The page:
Big Brokerages Tapped to Cool Interbank Market Jitters After Baoshang Takeover
* The newly increased quotas for the five securities firms are now more than three times greater than their previous combined quota
* The higher quotas will help ease liquidity pressure on small and midsize nonbanking institutions and help maintain the stability of the interbank market, a crucial source of funding for these institutions
(Beijing) — China’s major brokerages recently got the green light to take on more short-term debt, as the central bank looks to inject more liquidity into the interbank market to reduce the impact of the government takeover of a private bank.
The People’s Bank of China (PBOC) raised the quota for the Shenzhen- and Hong Kong-listed GF Securities Co. Ltd.’s outstanding short-term commercial paper to 17.6 billion yuan ($2.56 billion), the firm said in a Sunday filing (link in Chinese) with the Shenzhen Stock Exchange.
Securities firms’ short-term commercial papers are a debt instrument with maturities under 91 days, according to PBOC rules (link in Chinese). The quota refers to how much of this kind of debt the brokerages can take on at any one time.
GF Securities isn’t the only securities firm that has been granted a larger quota for short-term commercial paper. The quotas for Shanghai-listed Citic Securities Co. Ltd., Huatai Securities Co. Ltd., Guotai Junan Securities Co. Ltd., and Haitong Securities Co. Ltd. have been raised to 46.9 billion yuan, 30 billion yuan, 50.8 billion yuan and 39.7 billion yuan, respectively, according their filings with the Shanghai Stock Exchange.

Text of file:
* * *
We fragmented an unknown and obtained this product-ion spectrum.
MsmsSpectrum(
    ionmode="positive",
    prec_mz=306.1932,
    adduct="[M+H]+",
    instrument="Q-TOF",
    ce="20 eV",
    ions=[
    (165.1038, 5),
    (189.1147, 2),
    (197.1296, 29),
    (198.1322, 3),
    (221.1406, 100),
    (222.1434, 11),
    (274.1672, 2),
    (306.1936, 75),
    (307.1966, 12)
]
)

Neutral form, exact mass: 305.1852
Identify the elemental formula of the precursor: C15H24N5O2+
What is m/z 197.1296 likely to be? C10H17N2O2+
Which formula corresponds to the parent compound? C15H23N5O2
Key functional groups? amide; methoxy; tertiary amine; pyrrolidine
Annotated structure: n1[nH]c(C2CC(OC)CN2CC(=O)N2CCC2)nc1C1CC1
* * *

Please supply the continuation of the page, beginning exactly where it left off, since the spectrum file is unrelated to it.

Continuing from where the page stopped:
The enlarged quotas for the five securities firms total 185 billion yuan, over three times more than their previous combined quota.
Injecting liquidity into the leading securities firms will support their lending to small and midsize nonbanking institutions, relieving the liquidity pressure facing these institutions, Chen Fu, an analyst with GF Securities, said in a Sunday note.
After Chinese officials took over Baoshang Bank Co. Ltd. in late May, the liquidity of lower-rated bonds and certificates of deposit has decreased, increasing the possibility of defaults in the short term, and the goal of raising securities firms’ short-term commercial paper quotas is to maintain the stability of the interbank market, Chen said.
The PBOC’s move to raise the short-term commercial paper quotas for large securities firms will inject liquidity into the market, easing the imbalanced liquidity situation between banks and nonbank institutions, and between big securities firms and small and midsize ones, Zheng Hong, chief investment adviser at the Shenzhen-based Lianchu Securities Co. Ltd., told Caixin.
Since the Baoshang takeover, it has become increasingly difficult for securities firms to get loans using corporate bonds as collateral because the takeover set off jitters in the interbank market. A bond trader at a brokerage previously told Caixin that banks now won’t even take the AA+ bonds of big state-owned enterprises administered by the central government as collateral.
Prior to the quota increase, the China Securities Regulatory Commission and the PBOC summoned major banks, brokerages and fund firms this month to discuss ways to address liquidity risks facing the nonbanking financial sector to limit the effect of the Baoshang fallout. On June 14, the PBOC increased rediscount and standing lending facility quotas by a total of 300 billion yuan in an attempt to support lending by small and midsize banks.
Zhang Yuzhe contributed to this report.
Contact reporter Liu Jiefei (firstname.lastname@example.org)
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